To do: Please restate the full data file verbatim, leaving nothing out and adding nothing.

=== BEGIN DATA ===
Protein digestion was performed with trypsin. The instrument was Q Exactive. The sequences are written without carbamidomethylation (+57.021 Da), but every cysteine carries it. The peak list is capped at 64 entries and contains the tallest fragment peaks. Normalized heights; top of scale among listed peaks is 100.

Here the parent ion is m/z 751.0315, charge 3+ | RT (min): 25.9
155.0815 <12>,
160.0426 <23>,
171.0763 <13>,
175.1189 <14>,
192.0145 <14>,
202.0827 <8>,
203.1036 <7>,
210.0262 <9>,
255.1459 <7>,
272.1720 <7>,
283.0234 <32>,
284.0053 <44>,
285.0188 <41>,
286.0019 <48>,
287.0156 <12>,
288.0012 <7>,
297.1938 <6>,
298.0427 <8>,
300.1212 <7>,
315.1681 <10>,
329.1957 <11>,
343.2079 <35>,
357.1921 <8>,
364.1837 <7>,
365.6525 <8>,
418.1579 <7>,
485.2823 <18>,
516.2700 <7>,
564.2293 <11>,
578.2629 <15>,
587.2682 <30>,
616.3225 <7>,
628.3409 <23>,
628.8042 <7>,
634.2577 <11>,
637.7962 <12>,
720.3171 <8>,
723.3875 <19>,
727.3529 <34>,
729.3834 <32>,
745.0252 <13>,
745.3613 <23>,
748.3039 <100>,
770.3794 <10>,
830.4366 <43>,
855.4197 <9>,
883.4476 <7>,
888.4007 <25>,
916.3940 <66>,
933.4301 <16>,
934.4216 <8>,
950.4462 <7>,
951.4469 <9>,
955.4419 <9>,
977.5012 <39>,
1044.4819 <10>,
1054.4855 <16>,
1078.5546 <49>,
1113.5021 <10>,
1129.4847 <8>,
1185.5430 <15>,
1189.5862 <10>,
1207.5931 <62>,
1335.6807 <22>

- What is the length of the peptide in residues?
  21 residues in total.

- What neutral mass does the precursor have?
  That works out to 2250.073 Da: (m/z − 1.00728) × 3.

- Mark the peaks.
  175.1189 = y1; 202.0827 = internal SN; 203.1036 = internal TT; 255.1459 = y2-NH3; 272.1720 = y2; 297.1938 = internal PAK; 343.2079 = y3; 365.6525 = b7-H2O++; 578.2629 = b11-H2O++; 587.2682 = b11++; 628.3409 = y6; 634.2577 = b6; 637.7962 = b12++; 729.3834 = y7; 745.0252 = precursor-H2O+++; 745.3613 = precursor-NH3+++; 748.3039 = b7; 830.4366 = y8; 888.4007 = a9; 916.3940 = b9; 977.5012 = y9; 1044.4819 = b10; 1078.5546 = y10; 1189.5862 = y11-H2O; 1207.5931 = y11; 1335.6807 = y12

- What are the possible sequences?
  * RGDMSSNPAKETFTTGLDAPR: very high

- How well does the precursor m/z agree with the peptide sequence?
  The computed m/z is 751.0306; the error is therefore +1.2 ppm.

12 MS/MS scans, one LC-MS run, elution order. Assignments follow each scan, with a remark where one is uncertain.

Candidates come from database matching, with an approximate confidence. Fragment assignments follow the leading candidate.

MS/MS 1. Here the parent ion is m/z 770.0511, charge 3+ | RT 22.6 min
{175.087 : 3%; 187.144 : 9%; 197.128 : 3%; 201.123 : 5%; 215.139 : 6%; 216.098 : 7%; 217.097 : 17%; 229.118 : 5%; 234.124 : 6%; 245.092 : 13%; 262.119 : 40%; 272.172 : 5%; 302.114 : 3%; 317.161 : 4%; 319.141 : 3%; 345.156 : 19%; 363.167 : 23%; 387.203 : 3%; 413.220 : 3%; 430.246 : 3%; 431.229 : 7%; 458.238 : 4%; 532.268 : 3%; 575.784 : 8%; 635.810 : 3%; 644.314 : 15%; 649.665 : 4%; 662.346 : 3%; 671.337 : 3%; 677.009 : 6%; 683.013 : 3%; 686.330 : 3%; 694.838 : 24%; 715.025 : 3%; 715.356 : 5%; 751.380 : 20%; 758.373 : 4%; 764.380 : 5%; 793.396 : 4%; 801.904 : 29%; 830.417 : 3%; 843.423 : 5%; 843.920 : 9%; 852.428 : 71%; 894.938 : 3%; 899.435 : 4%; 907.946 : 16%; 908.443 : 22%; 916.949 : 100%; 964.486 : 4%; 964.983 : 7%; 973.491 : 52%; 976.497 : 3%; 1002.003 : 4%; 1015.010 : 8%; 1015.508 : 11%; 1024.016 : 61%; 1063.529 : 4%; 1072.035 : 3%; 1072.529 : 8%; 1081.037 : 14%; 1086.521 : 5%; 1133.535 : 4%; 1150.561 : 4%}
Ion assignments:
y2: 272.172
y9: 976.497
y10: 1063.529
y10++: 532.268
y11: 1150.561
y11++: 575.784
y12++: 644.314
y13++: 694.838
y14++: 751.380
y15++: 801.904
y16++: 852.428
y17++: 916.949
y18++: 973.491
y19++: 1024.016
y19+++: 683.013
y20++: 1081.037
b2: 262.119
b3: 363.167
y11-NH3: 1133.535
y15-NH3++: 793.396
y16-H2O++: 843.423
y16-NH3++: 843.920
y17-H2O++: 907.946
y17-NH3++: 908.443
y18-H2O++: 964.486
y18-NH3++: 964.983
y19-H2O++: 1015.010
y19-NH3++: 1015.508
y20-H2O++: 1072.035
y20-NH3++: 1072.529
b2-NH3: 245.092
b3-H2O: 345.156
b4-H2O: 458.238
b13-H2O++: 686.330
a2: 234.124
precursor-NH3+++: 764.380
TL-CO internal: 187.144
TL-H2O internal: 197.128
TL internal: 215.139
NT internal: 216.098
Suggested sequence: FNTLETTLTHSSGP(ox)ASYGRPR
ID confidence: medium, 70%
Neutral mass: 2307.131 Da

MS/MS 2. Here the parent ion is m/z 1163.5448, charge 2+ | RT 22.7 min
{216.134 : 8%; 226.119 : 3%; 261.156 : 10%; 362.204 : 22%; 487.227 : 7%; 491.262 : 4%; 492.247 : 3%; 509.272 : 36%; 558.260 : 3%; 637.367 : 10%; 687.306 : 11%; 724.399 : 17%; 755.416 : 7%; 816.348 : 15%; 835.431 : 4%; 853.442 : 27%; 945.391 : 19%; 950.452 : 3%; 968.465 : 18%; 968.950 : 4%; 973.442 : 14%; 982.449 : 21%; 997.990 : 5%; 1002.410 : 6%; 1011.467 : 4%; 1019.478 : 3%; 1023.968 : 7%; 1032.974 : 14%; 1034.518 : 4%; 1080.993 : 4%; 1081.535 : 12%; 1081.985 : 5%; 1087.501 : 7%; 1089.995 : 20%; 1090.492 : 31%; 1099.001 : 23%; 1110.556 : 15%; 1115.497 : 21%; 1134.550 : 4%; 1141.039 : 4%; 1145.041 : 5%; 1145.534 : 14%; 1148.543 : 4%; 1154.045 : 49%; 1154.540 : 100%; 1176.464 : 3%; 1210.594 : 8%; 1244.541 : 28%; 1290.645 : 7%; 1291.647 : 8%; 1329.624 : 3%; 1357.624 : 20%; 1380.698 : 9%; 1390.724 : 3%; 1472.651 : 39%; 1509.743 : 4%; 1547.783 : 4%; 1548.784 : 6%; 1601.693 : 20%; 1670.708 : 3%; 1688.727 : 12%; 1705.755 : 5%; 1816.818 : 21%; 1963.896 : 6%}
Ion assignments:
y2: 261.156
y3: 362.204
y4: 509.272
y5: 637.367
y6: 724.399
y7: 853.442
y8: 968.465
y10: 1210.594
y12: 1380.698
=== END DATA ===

Protein digestion was performed with trypsin. The instrument was Q Exactive. The sequences are written without carbamidomethylation (+57.021 Da), but every cysteine carries it. The peak list is capped at 64 entries and contains the tallest fragment peaks. Normalized heights; top of scale among listed peaks is 100.

Here the parent ion is m/z 751.0315, charge 3+ | RT (min): 25.9
155.0815 <12>,
160.0426 <23>,
171.0763 <13>,
175.1189 <14>,
192.0145 <14>,
202.0827 <8>,
203.1036 <7>,
210.0262 <9>,
255.1459 <7>,
272.1720 <7>,
283.0234 <32>,
284.0053 <44>,
285.0188 <41>,
286.0019 <48>,
287.0156 <12>,
288.0012 <7>,
297.1938 <6>,
298.0427 <8>,
300.1212 <7>,
315.1681 <10>,
329.1957 <11>,
343.2079 <35>,
357.1921 <8>,
364.1837 <7>,
365.6525 <8>,
418.1579 <7>,
485.2823 <18>,
516.2700 <7>,
564.2293 <11>,
578.2629 <15>,
587.2682 <30>,
616.3225 <7>,
628.3409 <23>,
628.8042 <7>,
634.2577 <11>,
637.7962 <12>,
720.3171 <8>,
723.3875 <19>,
727.3529 <34>,
729.3834 <32>,
745.0252 <13>,
745.3613 <23>,
748.3039 <100>,
770.3794 <10>,
830.4366 <43>,
855.4197 <9>,
883.4476 <7>,
888.4007 <25>,
916.3940 <66>,
933.4301 <16>,
934.4216 <8>,
950.4462 <7>,
951.4469 <9>,
955.4419 <9>,
977.5012 <39>,
1044.4819 <10>,
1054.4855 <16>,
1078.5546 <49>,
1113.5021 <10>,
1129.4847 <8>,
1185.5430 <15>,
1189.5862 <10>,
1207.5931 <62>,
1335.6807 <22>

- What is the length of the peptide in residues?
  21 residues in total.

- What neutral mass does the precursor have?
  That works out to 2250.073 Da: (m/z − 1.00728) × 3.

- Mark the peaks.
  175.1189 = y1; 202.0827 = internal SN; 203.1036 = internal TT; 255.1459 = y2-NH3; 272.1720 = y2; 297.1938 = internal PAK; 343.2079 = y3; 365.6525 = b7-H2O++; 578.2629 = b11-H2O++; 587.2682 = b11++; 628.3409 = y6; 634.2577 = b6; 637.7962 = b12++; 729.3834 = y7; 745.0252 = precursor-H2O+++; 745.3613 = precursor-NH3+++; 748.3039 = b7; 830.4366 = y8; 888.4007 = a9; 916.3940 = b9; 977.5012 = y9; 1044.4819 = b10; 1078.5546 = y10; 1189.5862 = y11-H2O; 1207.5931 = y11; 1335.6807 = y12

- What are the possible sequences?
  * RGDMSSNPAKETFTTGLDAPR: very high

- How well does the precursor m/z agree with the peptide sequence?
  The computed m/z is 751.0306; the error is therefore +1.2 ppm.

12 MS/MS scans, one LC-MS run, elution order. Assignments follow each scan, with a remark where one is uncertain.

Candidates come from database matching, with an approximate confidence. Fragment assignments follow the leading candidate.

MS/MS 1. Here the parent ion is m/z 770.0511, charge 3+ | RT 22.6 min
{175.087 : 3%; 187.144 : 9%; 197.128 : 3%; 201.123 : 5%; 215.139 : 6%; 216.098 : 7%; 217.097 : 17%; 229.118 : 5%; 234.124 : 6%; 245.092 : 13%; 262.119 : 40%; 272.172 : 5%; 302.114 : 3%; 317.161 : 4%; 319.141 : 3%; 345.156 : 19%; 363.167 : 23%; 387.203 : 3%; 413.220 : 3%; 430.246 : 3%; 431.229 : 7%; 458.238 : 4%; 532.268 : 3%; 575.784 : 8%; 635.810 : 3%; 644.314 : 15%; 649.665 : 4%; 662.346 : 3%; 671.337 : 3%; 677.009 : 6%; 683.013 : 3%; 686.330 : 3%; 694.838 : 24%; 715.025 : 3%; 715.356 : 5%; 751.380 : 20%; 758.373 : 4%; 764.380 : 5%; 793.396 : 4%; 801.904 : 29%; 830.417 : 3%; 843.423 : 5%; 843.920 : 9%; 852.428 : 71%; 894.938 : 3%; 899.435 : 4%; 907.946 : 16%; 908.443 : 22%; 916.949 : 100%; 964.486 : 4%; 964.983 : 7%; 973.491 : 52%; 976.497 : 3%; 1002.003 : 4%; 1015.010 : 8%; 1015.508 : 11%; 1024.016 : 61%; 1063.529 : 4%; 1072.035 : 3%; 1072.529 : 8%; 1081.037 : 14%; 1086.521 : 5%; 1133.535 : 4%; 1150.561 : 4%}
Ion assignments:
y2: 272.172
y9: 976.497
y10: 1063.529
y10++: 532.268
y11: 1150.561
y11++: 575.784
y12++: 644.314
y13++: 694.838
y14++: 751.380
y15++: 801.904
y16++: 852.428
y17++: 916.949
y18++: 973.491
y19++: 1024.016
y19+++: 683.013
y20++: 1081.037
b2: 262.119
b3: 363.167
y11-NH3: 1133.535
y15-NH3++: 793.396
y16-H2O++: 843.423
y16-NH3++: 843.920
y17-H2O++: 907.946
y17-NH3++: 908.443
y18-H2O++: 964.486
y18-NH3++: 964.983
y19-H2O++: 1015.010
y19-NH3++: 1015.508
y20-H2O++: 1072.035
y20-NH3++: 1072.529
b2-NH3: 245.092
b3-H2O: 345.156
b4-H2O: 458.238
b13-H2O++: 686.330
a2: 234.124
precursor-NH3+++: 764.380
TL-CO internal: 187.144
TL-H2O internal: 197.128
TL internal: 215.139
NT internal: 216.098
Suggested sequence: FNTLETTLTHSSGP(ox)ASYGRPR
ID confidence: medium, 70%
Neutral mass: 2307.131 Da

MS/MS 2. Here the parent ion is m/z 1163.5448, charge 2+ | RT 22.7 min
{216.134 : 8%; 226.119 : 3%; 261.156 : 10%; 362.204 : 22%; 487.227 : 7%; 491.262 : 4%; 492.247 : 3%; 509.272 : 36%; 558.260 : 3%; 637.367 : 10%; 687.306 : 11%; 724.399 : 17%; 755.416 : 7%; 816.348 : 15%; 835.431 : 4%; 853.442 : 27%; 945.391 : 19%; 950.452 : 3%; 968.465 : 18%; 968.950 : 4%; 973.442 : 14%; 982.449 : 21%; 997.990 : 5%; 1002.410 : 6%; 1011.467 : 4%; 1019.478 : 3%; 1023.968 : 7%; 1032.974 : 14%; 1034.518 : 4%; 1080.993 : 4%; 1081.535 : 12%; 1081.985 : 5%; 1087.501 : 7%; 1089.995 : 20%; 1090.492 : 31%; 1099.001 : 23%; 1110.556 : 15%; 1115.497 : 21%; 1134.550 : 4%; 1141.039 : 4%; 1145.041 : 5%; 1145.534 : 14%; 1148.543 : 4%; 1154.045 : 49%; 1154.540 : 100%; 1176.464 : 3%; 1210.594 : 8%; 1244.541 : 28%; 1290.645 : 7%; 1291.647 : 8%; 1329.624 : 3%; 1357.624 : 20%; 1380.698 : 9%; 1390.724 : 3%; 1472.651 : 39%; 1509.743 : 4%; 1547.783 : 4%; 1548.784 : 6%; 1601.693 : 20%; 1670.708 : 3%; 1688.727 : 12%; 1705.755 : 5%; 1816.818 : 21%; 1963.896 : 6%}
Ion assignments:
y2: 261.156
y3: 362.204
y4: 509.272
y5: 637.367
y6: 724.399
y7: 853.442
y8: 968.465
y10: 1210.594
y12: 1380.698